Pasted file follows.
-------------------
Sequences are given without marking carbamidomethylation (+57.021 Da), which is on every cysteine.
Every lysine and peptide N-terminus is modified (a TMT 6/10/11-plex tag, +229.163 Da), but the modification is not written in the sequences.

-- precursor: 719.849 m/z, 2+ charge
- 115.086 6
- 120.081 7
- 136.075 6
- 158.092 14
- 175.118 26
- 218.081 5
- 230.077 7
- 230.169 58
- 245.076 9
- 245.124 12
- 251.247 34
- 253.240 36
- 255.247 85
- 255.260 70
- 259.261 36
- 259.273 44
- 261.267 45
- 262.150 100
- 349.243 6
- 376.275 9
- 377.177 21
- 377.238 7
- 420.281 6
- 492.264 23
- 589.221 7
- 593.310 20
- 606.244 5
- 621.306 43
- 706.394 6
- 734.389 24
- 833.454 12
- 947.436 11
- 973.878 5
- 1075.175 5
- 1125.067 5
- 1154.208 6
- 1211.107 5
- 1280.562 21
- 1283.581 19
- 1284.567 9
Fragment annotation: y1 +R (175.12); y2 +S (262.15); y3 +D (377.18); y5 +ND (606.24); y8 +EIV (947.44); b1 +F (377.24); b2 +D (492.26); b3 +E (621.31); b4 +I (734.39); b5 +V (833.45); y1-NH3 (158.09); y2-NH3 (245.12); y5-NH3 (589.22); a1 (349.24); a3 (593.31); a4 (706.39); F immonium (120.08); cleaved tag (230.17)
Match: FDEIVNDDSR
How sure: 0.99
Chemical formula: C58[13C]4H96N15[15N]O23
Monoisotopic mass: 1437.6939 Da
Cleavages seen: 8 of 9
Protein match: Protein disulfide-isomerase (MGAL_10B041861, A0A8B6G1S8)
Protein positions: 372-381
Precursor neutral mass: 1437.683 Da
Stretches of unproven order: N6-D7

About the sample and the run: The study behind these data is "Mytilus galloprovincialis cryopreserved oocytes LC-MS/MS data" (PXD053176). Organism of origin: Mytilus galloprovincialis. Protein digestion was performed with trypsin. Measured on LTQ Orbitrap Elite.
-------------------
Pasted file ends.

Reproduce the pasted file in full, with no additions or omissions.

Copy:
Sequences are given without marking carbamidomethylation (+57.021 Da), which is on every cysteine.
Every lysine and peptide N-terminus is modified (a TMT 6/10/11-plex tag, +229.163 Da), but the modification is not written in the sequences.

-- precursor: 719.849 m/z, 2+ charge
- 115.086 6
- 120.081 7
- 136.075 6
- 158.092 14
- 175.118 26
- 218.081 5
- 230.077 7
- 230.169 58
- 245.076 9
- 245.124 12
- 251.247 34
- 253.240 36
- 255.247 85
- 255.260 70
- 259.261 36
- 259.273 44
- 261.267 45
- 262.150 100
- 349.243 6
- 376.275 9
- 377.177 21
- 377.238 7
- 420.281 6
- 492.264 23
- 589.221 7
- 593.310 20
- 606.244 5
- 621.306 43
- 706.394 6
- 734.389 24
- 833.454 12
- 947.436 11
- 973.878 5
- 1075.175 5
- 1125.067 5
- 1154.208 6
- 1211.107 5
- 1280.562 21
- 1283.581 19
- 1284.567 9
Fragment annotation: y1 +R (175.12); y2 +S (262.15); y3 +D (377.18); y5 +ND (606.24); y8 +EIV (947.44); b1 +F (377.24); b2 +D (492.26); b3 +E (621.31); b4 +I (734.39); b5 +V (833.45); y1-NH3 (158.09); y2-NH3 (245.12); y5-NH3 (589.22); a1 (349.24); a3 (593.31); a4 (706.39); F immonium (120.08); cleaved tag (230.17)
Match: FDEIVNDDSR
How sure: 0.99
Chemical formula: C58[13C]4H96N15[15N]O23
Monoisotopic mass: 1437.6939 Da
Cleavages seen: 8 of 9
Protein match: Protein disulfide-isomerase (MGAL_10B041861, A0A8B6G1S8)
Protein positions: 372-381
Precursor neutral mass: 1437.683 Da
Stretches of unproven order: N6-D7

About the sample and the run: The study behind these data is "Mytilus galloprovincialis cryopreserved oocytes LC-MS/MS data" (PXD053176). Organism of origin: Mytilus galloprovincialis. Protein digestion was performed with trypsin. Measured on LTQ Orbitrap Elite.